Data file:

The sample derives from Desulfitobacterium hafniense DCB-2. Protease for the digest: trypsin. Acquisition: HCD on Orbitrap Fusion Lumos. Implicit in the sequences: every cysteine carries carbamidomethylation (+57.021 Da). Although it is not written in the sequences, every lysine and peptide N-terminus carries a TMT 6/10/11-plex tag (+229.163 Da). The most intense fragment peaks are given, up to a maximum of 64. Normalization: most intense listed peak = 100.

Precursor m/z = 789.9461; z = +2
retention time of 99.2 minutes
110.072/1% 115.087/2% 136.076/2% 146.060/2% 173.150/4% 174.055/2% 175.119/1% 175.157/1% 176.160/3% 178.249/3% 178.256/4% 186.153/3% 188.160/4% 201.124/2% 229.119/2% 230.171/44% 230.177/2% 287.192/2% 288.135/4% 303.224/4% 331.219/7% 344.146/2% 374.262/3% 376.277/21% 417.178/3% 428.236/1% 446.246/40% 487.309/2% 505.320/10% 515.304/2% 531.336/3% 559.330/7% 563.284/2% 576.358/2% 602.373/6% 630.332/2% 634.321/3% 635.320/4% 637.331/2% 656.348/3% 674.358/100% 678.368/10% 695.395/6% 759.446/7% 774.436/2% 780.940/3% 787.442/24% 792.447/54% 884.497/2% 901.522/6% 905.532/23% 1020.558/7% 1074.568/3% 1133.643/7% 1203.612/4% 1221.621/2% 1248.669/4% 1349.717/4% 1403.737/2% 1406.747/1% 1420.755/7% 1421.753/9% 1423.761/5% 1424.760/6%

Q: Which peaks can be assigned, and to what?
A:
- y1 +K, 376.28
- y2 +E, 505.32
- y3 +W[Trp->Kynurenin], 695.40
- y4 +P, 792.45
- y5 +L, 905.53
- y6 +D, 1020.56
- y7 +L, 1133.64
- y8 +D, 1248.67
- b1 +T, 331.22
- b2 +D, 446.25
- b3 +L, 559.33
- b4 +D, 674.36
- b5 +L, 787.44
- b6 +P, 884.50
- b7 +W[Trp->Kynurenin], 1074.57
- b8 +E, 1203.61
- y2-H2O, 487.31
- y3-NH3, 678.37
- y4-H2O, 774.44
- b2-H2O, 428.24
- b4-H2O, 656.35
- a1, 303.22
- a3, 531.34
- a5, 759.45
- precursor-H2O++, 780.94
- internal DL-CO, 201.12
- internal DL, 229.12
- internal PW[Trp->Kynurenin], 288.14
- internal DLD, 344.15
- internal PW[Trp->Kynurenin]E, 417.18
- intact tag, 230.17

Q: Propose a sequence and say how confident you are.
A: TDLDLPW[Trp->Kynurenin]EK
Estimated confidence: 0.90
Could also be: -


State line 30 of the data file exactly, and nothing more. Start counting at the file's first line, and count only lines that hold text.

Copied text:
- a5, 759.45